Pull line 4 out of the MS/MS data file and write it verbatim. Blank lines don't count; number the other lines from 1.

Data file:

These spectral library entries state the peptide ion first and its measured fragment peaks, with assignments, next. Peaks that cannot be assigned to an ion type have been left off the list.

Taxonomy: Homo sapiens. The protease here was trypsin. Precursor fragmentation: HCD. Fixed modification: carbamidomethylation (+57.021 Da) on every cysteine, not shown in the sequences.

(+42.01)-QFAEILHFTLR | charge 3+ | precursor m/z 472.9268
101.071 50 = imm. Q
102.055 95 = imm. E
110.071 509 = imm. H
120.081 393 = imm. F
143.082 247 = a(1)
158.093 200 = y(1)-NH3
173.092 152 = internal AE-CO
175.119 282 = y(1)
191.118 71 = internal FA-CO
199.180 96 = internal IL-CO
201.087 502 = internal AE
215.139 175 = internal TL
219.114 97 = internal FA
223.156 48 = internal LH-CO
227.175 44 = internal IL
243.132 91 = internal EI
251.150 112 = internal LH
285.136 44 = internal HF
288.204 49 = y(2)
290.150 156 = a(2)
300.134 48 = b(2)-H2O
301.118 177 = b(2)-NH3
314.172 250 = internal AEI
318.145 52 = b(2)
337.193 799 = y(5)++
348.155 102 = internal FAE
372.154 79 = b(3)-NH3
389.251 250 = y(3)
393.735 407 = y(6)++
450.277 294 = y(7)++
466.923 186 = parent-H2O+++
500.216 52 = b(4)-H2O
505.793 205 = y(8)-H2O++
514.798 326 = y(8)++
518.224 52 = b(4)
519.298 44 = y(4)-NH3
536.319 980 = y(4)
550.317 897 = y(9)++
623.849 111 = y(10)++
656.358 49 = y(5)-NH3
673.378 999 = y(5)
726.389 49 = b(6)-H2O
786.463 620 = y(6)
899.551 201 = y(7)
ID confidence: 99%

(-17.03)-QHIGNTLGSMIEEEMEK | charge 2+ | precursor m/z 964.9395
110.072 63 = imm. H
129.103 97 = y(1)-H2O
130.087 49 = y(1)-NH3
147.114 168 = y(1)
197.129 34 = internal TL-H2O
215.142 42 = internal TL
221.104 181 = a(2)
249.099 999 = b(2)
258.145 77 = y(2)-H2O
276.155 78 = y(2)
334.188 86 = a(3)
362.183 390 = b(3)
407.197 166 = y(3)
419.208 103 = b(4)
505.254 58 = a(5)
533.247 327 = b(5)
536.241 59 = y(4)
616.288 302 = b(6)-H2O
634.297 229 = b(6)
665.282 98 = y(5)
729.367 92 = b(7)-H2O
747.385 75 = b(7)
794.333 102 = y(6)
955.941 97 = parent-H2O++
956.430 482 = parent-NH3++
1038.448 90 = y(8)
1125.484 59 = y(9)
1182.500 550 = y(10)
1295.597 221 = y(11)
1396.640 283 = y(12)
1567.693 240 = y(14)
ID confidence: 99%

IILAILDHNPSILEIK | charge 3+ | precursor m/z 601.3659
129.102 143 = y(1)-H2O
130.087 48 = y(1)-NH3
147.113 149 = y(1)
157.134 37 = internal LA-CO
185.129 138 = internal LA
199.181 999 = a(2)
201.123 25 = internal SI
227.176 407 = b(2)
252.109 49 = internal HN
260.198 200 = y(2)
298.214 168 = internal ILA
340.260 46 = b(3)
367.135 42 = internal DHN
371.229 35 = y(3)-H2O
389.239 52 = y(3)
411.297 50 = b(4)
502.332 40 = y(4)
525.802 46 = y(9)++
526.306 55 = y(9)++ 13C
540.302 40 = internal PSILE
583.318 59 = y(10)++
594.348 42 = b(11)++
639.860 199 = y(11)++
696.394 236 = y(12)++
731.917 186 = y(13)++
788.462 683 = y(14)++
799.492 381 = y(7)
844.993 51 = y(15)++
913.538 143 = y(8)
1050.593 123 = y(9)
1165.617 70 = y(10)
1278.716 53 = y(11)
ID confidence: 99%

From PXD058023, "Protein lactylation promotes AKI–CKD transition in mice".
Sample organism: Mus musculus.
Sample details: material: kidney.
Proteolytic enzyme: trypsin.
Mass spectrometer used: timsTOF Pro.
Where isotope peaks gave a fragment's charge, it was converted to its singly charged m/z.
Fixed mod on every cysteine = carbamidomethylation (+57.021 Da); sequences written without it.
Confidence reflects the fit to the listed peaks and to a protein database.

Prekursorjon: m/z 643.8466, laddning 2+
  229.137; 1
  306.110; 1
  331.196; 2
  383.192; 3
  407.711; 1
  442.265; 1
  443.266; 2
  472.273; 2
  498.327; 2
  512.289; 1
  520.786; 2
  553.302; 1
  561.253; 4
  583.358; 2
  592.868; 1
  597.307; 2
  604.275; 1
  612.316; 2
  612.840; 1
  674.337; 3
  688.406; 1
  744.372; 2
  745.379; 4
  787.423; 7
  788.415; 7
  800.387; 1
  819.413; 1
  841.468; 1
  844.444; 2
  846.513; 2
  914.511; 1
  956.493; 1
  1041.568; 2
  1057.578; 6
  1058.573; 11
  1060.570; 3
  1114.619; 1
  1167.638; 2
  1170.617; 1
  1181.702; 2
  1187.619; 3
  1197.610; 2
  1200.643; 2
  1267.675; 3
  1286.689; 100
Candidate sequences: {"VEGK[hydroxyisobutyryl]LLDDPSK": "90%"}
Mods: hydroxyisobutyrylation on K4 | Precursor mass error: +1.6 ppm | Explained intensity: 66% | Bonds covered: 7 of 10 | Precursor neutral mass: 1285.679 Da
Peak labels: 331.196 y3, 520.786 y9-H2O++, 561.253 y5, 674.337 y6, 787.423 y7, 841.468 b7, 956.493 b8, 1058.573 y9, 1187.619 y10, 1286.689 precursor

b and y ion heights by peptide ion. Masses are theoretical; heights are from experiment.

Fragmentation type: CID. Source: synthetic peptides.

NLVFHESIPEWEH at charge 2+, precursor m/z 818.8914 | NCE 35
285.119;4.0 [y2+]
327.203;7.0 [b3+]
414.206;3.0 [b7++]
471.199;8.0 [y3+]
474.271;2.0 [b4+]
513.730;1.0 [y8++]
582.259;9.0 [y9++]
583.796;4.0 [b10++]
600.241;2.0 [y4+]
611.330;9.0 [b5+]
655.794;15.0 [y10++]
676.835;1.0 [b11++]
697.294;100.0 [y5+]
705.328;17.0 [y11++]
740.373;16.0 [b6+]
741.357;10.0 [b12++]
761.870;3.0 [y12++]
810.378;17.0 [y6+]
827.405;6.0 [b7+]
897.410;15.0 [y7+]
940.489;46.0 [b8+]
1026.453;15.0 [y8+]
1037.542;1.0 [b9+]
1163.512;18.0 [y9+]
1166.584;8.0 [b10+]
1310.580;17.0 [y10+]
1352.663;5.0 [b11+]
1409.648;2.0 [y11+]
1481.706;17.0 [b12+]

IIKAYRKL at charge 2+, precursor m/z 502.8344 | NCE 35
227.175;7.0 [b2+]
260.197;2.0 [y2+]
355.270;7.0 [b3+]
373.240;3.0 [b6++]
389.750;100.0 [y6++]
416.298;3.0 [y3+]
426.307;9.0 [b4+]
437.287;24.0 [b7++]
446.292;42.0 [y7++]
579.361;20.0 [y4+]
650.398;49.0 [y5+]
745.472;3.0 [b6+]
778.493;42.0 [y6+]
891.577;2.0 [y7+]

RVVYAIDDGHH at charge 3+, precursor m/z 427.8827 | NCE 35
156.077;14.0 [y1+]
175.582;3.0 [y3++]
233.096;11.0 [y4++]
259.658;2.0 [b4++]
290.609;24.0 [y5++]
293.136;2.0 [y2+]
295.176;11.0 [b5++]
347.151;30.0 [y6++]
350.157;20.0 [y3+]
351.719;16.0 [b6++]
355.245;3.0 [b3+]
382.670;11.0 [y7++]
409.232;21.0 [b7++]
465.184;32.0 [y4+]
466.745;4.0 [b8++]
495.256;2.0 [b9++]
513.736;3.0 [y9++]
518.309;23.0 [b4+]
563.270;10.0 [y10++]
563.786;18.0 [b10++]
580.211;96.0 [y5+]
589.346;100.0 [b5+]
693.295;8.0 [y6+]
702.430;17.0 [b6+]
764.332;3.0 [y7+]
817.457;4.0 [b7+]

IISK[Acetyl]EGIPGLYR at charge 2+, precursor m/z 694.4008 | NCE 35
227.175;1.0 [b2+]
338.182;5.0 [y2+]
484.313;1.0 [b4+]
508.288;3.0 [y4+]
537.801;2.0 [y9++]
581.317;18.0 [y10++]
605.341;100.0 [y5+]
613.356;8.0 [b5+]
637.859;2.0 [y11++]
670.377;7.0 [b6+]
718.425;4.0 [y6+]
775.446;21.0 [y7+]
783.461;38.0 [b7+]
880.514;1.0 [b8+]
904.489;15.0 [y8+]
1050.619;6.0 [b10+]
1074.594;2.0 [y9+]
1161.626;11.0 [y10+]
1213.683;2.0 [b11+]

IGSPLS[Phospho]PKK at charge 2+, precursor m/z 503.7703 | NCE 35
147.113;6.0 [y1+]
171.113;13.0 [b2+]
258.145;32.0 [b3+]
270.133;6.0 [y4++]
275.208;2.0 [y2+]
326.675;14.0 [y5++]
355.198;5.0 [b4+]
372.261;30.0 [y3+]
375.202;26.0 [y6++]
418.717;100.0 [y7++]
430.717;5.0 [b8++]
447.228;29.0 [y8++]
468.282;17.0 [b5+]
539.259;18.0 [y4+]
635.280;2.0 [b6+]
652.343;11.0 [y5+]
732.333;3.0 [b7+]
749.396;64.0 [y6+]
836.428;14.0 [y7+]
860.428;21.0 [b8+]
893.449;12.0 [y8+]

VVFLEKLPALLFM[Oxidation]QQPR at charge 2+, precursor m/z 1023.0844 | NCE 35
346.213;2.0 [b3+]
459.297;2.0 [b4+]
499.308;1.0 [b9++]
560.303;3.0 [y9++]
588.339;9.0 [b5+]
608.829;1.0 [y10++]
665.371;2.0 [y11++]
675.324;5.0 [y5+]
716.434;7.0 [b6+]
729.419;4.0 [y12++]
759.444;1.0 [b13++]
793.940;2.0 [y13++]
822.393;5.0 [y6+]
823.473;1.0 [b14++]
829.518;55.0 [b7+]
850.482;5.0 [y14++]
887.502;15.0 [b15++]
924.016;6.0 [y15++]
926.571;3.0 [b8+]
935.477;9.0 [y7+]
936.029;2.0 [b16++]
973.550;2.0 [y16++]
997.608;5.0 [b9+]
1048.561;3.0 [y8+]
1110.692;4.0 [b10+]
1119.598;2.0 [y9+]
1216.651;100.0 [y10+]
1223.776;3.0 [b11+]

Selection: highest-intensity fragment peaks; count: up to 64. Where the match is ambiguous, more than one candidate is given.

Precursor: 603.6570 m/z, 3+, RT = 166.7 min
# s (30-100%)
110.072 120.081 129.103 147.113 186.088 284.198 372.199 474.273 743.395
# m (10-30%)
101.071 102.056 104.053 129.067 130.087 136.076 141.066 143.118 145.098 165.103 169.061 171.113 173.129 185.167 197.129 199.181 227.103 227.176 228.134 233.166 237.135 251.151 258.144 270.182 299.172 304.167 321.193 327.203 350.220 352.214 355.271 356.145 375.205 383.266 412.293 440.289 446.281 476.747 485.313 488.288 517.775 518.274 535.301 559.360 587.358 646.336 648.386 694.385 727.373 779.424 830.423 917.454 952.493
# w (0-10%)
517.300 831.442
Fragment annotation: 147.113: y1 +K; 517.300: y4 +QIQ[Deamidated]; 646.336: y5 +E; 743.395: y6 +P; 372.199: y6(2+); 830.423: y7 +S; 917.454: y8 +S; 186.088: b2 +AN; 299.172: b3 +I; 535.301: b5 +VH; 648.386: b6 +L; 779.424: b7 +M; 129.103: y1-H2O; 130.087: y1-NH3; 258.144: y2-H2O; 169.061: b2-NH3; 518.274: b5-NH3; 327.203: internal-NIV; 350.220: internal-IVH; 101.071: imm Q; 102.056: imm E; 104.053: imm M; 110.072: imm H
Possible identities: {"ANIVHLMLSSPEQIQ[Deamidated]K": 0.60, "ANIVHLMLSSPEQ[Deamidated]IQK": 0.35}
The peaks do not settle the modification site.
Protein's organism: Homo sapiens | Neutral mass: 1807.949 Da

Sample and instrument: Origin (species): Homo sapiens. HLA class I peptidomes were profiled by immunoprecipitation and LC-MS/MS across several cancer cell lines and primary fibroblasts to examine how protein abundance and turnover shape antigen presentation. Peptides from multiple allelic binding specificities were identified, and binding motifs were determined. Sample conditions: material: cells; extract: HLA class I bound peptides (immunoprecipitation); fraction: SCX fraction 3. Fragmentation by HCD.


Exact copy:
101.071 50 = imm. Q